Appeals Court Sidesteps Gay Marriage Constitutional Question

A federal appeals court on Friday sidestepped whether it was unconstitutional under federal and state law to deny gays and lesbians the right to marry, leaving the issue to state courts to decide.

The case, brought by two gay Orange County men who were denied a marriage license, leaves Massachusetts as the only state allowing same-sex marriage.

A three-judge panel of the 9th U.S. Circuit Court of Appeals said the couple should await the outcome of California litigation challenging the state's law banning gay nuptials.

Judge Ferdinand Fernandez wrote that it is "difficult to imagine an area more fraught with sensitive social policy considerations in which federal courts should not involve themselves if there is an alternative."

A San Francisco trial judge has already declared the marriage ban invalid, but the decision was stayed for review by a state appeals court, which is expected to hear arguments soon.

The federal lawsuit exposed a rift in the same-sex marriage movement, with major civil rights groups opposing it because it could have led the U.S. Supreme Court to throw out assertions that it was unconstitutional to treat homosexuals differently from heterosexuals.

Jon Davidson, legal director of the Lambda Legal Defense and Education Fund, was relieved by Friday's decision.

"For us, the battle is still under way in state courts, which is where we believe this should be, and the 9th Circuit agreed with us," Davidson said.

Lambda, the American Civil Liberties Union and other civil rights groups are waging gay marriage battles in several states, including California, Iowa, Washington, New Jersey and New York. Without more states recognizing same-sex marriage, Davidson said, the movement today does not have a chance before the U.S. Supreme Court.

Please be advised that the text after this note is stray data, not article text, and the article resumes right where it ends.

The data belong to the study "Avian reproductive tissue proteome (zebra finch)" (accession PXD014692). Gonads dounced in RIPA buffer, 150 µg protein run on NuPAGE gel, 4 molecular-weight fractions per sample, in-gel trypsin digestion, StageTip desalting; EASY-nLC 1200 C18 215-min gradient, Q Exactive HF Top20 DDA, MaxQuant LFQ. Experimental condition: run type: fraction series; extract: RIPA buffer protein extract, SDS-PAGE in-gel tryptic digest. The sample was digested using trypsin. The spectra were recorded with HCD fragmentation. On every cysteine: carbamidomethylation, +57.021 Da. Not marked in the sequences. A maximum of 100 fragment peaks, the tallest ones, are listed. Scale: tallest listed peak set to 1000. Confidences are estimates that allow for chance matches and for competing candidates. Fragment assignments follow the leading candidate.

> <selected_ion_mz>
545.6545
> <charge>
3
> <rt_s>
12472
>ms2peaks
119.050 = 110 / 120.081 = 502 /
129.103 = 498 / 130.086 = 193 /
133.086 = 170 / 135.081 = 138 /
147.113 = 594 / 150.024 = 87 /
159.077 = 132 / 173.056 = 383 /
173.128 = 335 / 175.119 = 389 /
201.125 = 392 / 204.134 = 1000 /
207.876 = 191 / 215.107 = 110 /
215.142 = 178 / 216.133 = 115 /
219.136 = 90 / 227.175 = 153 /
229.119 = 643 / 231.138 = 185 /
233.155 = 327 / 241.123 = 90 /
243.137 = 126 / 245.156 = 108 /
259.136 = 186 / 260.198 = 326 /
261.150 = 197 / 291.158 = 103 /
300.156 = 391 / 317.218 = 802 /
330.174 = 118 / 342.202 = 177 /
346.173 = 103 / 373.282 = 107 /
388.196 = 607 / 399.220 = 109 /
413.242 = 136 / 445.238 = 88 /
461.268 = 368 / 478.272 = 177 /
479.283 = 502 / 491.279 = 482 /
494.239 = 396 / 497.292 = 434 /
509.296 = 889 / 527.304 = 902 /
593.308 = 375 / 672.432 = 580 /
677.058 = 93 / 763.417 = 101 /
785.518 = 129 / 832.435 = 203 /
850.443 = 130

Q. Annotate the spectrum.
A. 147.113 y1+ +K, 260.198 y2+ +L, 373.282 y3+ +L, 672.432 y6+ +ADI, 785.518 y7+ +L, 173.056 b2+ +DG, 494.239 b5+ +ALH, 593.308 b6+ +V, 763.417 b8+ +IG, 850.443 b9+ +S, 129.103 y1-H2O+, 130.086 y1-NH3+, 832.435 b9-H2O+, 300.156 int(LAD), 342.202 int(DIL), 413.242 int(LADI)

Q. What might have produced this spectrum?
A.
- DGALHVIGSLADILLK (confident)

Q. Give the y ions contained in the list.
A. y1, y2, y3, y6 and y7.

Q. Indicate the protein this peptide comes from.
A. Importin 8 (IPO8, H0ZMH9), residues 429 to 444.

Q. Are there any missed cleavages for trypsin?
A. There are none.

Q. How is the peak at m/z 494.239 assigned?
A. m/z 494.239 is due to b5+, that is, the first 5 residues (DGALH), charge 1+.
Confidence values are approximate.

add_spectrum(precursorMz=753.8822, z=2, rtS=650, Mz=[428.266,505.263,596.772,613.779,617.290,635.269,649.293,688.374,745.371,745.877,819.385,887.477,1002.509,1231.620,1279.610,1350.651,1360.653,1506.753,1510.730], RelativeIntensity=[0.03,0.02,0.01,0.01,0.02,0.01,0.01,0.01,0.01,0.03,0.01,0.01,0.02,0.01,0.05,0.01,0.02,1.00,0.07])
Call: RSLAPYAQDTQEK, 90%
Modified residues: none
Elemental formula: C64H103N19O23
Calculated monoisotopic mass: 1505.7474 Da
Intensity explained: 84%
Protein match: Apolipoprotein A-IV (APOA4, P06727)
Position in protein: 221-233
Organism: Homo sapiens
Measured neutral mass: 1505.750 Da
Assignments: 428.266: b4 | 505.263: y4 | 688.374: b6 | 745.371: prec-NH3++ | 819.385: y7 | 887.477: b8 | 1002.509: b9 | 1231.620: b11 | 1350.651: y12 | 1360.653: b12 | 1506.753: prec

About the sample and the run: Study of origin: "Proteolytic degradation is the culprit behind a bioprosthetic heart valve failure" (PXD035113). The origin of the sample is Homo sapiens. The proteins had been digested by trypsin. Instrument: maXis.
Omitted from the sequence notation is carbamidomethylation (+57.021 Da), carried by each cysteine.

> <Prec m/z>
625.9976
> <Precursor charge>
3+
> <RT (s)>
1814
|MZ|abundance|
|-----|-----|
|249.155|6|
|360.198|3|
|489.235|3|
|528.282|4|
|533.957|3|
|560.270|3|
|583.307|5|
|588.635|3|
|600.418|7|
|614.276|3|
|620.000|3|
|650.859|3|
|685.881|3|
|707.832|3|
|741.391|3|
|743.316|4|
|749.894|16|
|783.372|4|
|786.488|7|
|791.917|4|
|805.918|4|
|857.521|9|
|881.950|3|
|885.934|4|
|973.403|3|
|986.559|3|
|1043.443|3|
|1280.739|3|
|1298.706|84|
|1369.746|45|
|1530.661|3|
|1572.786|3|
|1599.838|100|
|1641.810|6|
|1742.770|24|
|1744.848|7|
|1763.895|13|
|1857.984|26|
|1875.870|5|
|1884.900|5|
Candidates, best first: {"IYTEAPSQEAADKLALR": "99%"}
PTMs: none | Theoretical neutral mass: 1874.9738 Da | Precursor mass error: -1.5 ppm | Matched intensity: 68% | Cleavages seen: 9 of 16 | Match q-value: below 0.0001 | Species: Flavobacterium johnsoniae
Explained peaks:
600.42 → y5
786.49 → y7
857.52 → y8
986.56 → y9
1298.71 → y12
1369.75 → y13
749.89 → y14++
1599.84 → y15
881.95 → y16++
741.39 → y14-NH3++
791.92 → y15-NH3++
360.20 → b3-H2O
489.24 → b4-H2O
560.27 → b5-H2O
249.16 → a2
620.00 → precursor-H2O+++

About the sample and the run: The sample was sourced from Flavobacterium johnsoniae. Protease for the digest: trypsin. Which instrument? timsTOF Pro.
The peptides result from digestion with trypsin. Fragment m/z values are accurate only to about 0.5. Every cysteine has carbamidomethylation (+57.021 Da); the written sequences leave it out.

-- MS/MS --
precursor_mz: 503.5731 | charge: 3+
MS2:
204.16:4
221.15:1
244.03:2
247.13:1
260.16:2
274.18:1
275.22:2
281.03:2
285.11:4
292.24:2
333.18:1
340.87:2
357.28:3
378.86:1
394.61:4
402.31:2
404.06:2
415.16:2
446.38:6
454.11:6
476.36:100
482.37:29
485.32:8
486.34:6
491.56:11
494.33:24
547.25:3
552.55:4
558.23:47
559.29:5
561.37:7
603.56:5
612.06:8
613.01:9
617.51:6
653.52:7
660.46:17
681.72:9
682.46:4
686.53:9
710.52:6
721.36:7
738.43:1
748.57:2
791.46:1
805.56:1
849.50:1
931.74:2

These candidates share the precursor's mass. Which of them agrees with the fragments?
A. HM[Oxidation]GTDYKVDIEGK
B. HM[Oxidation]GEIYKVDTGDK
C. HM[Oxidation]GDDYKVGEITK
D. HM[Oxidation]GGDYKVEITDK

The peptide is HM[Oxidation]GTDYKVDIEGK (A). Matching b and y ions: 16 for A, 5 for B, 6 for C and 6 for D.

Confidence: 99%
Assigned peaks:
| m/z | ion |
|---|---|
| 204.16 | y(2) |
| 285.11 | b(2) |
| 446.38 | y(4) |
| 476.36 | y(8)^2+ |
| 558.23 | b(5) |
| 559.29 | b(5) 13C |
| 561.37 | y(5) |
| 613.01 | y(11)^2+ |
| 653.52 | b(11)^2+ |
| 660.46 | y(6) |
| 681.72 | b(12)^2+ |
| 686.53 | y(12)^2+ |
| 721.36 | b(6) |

While Friday's federal case challenged both California and federal rules barring same-sex marriage, the court noted that the federal judiciary should stay out of the fight now and leave it to the states.

Fernandez, joined by judges Sidney Thomas and Jerome Farris, added that the couple does not have legal standing to sue over federal laws against same-sex marriage because the pair has not attempted to acquire any federal benefits of marriage, such as filing a married income tax return.

"That they may someday be married under the law of some state or ask for some federal benefit is not enough," Fernandez wrote.

The couple, Arthur Smelt and Christopher Hammer, who are both 46, did not immediately return a message left at their Mission Viejo house. Their attorney, Arthur Gilbert of Santa Ana, was not immediately available.

Despite recent polls showing Americans increasingly accept same-sex marriage, the movement has seen a backlash in the two years since Massachusetts issued marriage licenses and San Francisco Mayor Gavin Newsom made a short-lived attempt to allow gays and lesbians to marry at City Hall.

Since 2004, more than a dozen states have approved constitutional bans on same-sex marriage and 19 now outlaw the practice. Voters in about six states could be asked to amend theirs similarly this year.